The Bengals went all-out in the offseason to try and improve a defense that started and finished the season out of sorts. They signed former Texans defensive tackle D.J. Reader to pair with Geno Atkins, and signed Trae Waynes and Mackensie Alexander. In the draft, they tried to solve their obvious linebacker problems with the selections of Wyoming’s Logan Wilson and Appalachian State’s Akeem Davis-Gaither. But I’ll say it isn’t enough to improve upon a group that posted just 31 sacks last season (though Reader is an underrated interior pass-rusher)
The Falcons desperately needed an upgrade in the secondary, particularly after cutting ties with Desmond Trufant. They got their man in Clemson cornerback A.J. Terrell with the No. 16 pick. Though Terrell wasn't one of the more lauded corners like Jeff Okudah or C.J. Henderson, he was still tremendous in press coverage. Outside of Terrell, however, the Falcons didn't do a whole lot to address the secondary. They drafted safety Jaylinn Hawkins in the fourth round but failed to add depth at the corner spot. Atlanta will need the front 7 to carry that defense if they want to make it back to the playoffs
The Seahawks’ Legion of Boom defenses of the early and mid-2010s are now a distant memory. There’s a noticeable lack of pass rush with the re-signing of Jadeveon Clowney looking unlikely, and while the mid-season trade for safety Quandre Diggs probably saved Seattle’s season, there aren’t the alphas they used to be. Linebacker Bobby Wagner is still one of the best in the business, but he was drafted in 2012, They did add some talent selecting Texas Tech linebacker Jordyn Brooks in the first round and Tennessee edge-rusher Darrell Taylor in the second. Both figure to play big roles with Brooks likely filling Mychal Kendricks' shoes and Taylor joining a number of pass-rushing options. Not to mention Quinton Dunbar. This defense could go either way honestly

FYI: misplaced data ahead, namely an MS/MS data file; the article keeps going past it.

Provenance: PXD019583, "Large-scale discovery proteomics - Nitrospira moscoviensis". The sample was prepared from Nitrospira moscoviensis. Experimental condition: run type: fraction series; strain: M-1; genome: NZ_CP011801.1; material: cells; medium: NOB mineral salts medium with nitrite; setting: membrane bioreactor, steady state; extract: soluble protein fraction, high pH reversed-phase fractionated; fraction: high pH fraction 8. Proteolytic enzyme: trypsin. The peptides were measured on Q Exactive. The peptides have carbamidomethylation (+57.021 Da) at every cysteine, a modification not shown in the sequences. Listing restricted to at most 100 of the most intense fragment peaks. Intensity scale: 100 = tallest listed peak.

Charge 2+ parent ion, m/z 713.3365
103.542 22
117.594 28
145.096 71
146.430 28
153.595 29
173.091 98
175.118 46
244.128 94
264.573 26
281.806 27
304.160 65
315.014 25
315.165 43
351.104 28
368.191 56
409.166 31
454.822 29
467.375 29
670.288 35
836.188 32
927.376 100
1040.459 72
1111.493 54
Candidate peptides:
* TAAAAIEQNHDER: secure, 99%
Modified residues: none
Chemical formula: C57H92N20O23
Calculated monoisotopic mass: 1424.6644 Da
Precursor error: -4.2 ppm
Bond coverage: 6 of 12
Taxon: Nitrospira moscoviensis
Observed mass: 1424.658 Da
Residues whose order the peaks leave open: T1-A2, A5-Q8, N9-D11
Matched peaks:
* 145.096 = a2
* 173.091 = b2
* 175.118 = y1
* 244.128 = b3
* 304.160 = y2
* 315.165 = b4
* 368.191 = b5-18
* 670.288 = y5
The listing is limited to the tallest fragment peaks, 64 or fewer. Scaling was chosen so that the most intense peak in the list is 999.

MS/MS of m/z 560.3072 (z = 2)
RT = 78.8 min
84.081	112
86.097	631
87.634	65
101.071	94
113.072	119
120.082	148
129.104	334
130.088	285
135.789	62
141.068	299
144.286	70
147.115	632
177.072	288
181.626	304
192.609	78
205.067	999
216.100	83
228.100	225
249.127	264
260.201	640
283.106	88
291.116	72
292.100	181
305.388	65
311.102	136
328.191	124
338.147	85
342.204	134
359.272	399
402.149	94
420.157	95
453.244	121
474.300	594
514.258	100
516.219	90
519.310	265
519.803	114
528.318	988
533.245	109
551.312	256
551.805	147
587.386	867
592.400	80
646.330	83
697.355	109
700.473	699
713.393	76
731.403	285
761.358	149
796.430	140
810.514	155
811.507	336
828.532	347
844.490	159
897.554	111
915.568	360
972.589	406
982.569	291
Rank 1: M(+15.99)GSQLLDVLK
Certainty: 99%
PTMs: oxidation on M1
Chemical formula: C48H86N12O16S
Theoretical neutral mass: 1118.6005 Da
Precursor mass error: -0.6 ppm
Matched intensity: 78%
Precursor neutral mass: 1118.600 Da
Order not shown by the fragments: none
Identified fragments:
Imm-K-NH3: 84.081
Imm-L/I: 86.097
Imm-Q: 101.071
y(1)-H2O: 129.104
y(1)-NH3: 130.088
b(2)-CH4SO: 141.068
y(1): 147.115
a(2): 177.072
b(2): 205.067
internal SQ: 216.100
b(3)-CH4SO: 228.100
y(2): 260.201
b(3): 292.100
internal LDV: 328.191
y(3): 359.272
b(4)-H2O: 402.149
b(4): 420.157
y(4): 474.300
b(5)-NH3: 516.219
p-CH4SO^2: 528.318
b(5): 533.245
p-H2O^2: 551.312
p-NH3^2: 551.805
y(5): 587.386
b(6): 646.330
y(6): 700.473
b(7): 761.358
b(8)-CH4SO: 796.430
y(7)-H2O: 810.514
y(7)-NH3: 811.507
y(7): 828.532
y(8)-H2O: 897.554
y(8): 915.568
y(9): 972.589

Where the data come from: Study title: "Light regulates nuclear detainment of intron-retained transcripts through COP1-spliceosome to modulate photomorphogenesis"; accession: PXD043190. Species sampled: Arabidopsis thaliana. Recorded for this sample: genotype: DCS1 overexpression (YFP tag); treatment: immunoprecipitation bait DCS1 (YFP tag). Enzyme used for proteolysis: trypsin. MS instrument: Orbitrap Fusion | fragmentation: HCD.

Looks like the Jamal Adams trade and addition would take them out of the top ten.
The Cardinals drastically improved their defense with their first-round selection of do-it-all hybrid defender Isaiah Simmons out of Clemson. Last season, Simmons tallied 104 combined tackles, eight sacks and three interceptions to go along with eight passes defended. He can play up in the box or drop into coverage, and the Cardinals might look to use him in the same capacity as New York Jets star safety Jamal Adams. Despite that and a few other additions the Cardinals actually ranked
23rd in DVOA last year. The moves made in free agency and the draft, should help this unit improve.
The highlight for Washington was the addition of second-overall pick Chase Young, the (whatever they’re called) are in the interesting position of having five first-round picks along their defensive line — Young, Jonathan Allen, Ryan Kerrigan, Da’Ron Payne, and Montez Sweat, who was Washington’s first-round pick in 2019. That’s all well and good, and the (whatever they’re called) did have 47 sacks and 83 quarterback hurries last season, but they also allowed 35 passing touchdowns third worst in the league to just 13 interceptions. In the offseason, Washington traded Quinton Dunbar, the one cornerback who performed at an above-average level in 2019, to Seattle. Which puts them in no better position to stop its opponents from throwing the ball all over the place, even with a front five that rivals any other in potential.